BELTON, TX — Local governments in Central Texas didn’t plan on paying for PPE and other COVID-19 relief efforts this year, but they found the money and ways to protect their communities.
“Most of the spending associated with the changes, like Plexiglass, those were nominal cost that we could have absorbed in any budget year,” said Belton Public Information Officer Paul Romer.
Cities like Belton used CARES Act money to give out $300,000 in grants to small businesses impacted by the pandemic and more.
They also plan to take 3 cents off their tax rate next year, helping some local homeowners.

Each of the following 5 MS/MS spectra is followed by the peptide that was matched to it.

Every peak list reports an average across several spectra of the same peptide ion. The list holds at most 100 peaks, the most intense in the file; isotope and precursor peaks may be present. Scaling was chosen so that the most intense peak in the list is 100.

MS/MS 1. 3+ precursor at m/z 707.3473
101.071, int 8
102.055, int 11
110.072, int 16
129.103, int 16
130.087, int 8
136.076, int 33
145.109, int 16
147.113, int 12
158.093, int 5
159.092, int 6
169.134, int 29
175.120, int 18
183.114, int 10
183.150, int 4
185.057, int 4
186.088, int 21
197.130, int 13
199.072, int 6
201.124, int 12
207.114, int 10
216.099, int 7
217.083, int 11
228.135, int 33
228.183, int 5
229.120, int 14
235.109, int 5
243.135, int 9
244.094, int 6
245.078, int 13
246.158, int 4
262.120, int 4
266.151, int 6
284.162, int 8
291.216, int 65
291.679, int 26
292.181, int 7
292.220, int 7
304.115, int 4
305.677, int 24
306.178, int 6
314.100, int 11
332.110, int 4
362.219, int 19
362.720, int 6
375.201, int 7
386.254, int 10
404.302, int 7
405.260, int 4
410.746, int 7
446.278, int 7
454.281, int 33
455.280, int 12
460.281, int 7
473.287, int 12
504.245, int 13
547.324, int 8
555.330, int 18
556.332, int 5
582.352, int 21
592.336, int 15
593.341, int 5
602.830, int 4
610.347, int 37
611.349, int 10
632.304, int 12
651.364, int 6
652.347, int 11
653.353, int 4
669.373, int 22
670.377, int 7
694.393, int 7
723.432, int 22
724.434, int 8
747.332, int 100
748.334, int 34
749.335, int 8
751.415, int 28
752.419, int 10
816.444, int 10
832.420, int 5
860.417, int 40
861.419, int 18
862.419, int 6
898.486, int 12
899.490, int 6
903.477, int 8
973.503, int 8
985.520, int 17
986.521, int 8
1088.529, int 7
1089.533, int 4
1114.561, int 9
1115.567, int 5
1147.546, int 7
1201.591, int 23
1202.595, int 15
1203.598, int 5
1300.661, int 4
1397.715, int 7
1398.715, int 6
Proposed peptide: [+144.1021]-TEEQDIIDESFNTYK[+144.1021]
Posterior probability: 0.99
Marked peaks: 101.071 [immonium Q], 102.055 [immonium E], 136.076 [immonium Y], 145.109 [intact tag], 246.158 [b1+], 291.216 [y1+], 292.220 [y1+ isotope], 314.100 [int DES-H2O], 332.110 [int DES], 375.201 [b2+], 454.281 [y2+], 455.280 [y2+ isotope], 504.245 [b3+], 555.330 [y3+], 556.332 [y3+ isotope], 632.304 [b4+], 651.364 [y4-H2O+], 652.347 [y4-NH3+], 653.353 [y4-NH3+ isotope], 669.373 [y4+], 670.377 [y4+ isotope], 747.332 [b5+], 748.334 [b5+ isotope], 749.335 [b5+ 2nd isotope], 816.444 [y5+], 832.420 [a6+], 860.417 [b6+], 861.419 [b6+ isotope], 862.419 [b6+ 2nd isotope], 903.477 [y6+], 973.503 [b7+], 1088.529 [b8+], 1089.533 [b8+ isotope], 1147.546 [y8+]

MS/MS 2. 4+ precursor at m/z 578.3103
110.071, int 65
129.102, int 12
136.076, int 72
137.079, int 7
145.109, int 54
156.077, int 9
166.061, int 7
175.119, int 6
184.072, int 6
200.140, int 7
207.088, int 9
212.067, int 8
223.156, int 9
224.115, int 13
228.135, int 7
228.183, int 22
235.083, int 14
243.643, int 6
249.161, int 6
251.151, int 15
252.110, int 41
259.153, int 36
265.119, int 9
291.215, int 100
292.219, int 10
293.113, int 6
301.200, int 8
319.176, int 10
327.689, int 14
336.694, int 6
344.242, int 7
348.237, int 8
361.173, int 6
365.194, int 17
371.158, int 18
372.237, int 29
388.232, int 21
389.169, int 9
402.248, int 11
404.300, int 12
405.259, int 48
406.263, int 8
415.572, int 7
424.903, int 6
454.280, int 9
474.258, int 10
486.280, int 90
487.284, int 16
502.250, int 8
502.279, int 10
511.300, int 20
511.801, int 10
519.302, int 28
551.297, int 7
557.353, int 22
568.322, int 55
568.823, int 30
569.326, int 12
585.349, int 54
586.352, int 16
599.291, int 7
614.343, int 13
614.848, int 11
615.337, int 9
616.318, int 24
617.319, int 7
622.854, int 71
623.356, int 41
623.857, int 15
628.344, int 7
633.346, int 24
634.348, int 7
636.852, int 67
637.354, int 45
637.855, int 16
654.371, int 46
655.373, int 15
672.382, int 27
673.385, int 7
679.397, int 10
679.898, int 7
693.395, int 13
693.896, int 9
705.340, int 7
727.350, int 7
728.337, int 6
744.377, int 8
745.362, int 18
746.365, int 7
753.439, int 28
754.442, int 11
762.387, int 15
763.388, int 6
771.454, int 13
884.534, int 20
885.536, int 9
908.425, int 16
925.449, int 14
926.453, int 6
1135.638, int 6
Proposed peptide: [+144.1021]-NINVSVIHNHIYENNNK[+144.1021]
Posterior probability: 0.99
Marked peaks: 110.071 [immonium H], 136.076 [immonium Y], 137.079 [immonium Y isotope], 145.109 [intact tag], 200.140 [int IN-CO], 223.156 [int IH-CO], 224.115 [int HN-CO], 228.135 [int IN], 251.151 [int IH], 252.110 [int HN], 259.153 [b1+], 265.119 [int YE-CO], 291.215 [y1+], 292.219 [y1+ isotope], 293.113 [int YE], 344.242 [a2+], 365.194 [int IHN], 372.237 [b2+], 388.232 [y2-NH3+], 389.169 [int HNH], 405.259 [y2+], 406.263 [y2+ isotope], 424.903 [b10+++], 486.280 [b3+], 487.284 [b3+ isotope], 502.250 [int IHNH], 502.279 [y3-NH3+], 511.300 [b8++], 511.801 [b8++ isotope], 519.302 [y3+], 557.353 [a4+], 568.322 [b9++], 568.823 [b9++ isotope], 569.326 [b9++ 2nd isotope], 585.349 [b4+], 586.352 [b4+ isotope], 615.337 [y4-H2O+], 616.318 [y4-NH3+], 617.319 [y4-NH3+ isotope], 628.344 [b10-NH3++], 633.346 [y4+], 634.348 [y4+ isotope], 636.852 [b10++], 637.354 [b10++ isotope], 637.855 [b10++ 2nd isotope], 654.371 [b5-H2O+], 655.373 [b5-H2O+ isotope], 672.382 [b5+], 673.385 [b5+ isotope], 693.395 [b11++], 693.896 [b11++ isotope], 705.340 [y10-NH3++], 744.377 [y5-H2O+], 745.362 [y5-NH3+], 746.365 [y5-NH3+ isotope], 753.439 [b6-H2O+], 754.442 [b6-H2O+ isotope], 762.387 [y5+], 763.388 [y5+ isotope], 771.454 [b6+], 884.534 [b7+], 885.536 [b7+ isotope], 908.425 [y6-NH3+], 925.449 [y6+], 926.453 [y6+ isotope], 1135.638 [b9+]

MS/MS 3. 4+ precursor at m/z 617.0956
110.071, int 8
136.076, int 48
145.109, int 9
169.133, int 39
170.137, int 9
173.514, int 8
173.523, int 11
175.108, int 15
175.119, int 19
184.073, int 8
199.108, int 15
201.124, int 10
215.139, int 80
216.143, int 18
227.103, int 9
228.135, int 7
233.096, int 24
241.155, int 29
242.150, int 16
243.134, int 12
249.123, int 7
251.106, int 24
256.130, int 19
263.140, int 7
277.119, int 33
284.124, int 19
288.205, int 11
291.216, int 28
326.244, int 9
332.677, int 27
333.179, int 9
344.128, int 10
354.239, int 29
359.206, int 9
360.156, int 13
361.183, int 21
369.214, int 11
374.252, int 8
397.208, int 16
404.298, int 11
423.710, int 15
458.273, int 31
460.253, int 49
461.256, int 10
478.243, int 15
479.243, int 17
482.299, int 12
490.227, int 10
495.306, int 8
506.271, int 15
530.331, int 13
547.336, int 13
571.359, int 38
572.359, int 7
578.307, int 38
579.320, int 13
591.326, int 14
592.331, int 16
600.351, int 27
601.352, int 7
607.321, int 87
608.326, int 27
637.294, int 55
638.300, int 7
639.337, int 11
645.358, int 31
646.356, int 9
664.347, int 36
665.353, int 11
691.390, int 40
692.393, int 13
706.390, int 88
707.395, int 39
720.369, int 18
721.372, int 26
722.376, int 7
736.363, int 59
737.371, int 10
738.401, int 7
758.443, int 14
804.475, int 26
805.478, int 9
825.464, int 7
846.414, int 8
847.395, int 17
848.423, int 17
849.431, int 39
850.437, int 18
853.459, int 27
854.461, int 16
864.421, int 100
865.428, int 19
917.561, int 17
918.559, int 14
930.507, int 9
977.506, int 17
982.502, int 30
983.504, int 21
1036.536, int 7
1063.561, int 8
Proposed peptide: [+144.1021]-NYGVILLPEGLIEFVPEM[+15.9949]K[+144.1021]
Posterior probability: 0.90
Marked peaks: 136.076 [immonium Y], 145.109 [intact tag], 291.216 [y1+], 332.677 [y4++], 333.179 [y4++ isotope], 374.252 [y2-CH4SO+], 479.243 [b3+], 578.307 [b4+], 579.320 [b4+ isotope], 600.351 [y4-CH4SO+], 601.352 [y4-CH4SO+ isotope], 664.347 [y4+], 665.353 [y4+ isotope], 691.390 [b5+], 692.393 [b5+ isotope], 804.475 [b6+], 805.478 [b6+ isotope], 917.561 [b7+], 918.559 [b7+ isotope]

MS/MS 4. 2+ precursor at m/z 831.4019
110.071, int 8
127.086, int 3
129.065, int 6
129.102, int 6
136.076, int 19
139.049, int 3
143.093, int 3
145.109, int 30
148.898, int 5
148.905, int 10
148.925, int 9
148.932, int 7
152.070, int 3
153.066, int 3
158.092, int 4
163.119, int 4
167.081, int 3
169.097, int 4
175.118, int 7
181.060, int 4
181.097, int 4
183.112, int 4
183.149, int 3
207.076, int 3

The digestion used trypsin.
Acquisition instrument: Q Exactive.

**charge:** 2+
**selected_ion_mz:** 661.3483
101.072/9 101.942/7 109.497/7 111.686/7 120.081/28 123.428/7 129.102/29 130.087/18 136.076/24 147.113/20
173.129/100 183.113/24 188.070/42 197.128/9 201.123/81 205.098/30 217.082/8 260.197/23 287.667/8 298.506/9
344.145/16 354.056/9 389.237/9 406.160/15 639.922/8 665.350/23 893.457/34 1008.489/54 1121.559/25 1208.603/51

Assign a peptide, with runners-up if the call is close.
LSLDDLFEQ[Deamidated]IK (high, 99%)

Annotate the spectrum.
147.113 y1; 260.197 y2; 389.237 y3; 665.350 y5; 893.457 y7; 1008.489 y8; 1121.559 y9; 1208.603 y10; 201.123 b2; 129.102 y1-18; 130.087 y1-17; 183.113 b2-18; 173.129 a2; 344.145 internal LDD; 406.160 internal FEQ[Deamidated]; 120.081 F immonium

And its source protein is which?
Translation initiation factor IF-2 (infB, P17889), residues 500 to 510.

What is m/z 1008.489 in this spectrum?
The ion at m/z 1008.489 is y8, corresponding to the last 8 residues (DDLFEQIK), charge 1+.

“Your house values may have gone up this year but your tax rate has dropped. I think that tax relief is a big deal for people,” said Romer.
Bell County has paid roughly 1.2 million dollars for PPE, Hazard pay for Jailers, housing state inmates and more.
“To-date we're around $400,000 or so for cost associated with housing those state inmates in the county jail,” said Bell County Judge David Blackburn.
Judge Blackburn said they also had to dish out more money for the election.
“Early voting, as well as on election day, a lot of that involved purchasing additional PPE training and some other, that was over $100,000 worth of expenses,” said Judge Blackburn.
Blackburn said they also saw a big dip in revenue, approximately $470,000. He said they’ve received nearly $3 million dollars in the first COVID-19 Relief package and other grants.
He’s hoping that the second $908 billion package Congress is considering gets passed soon.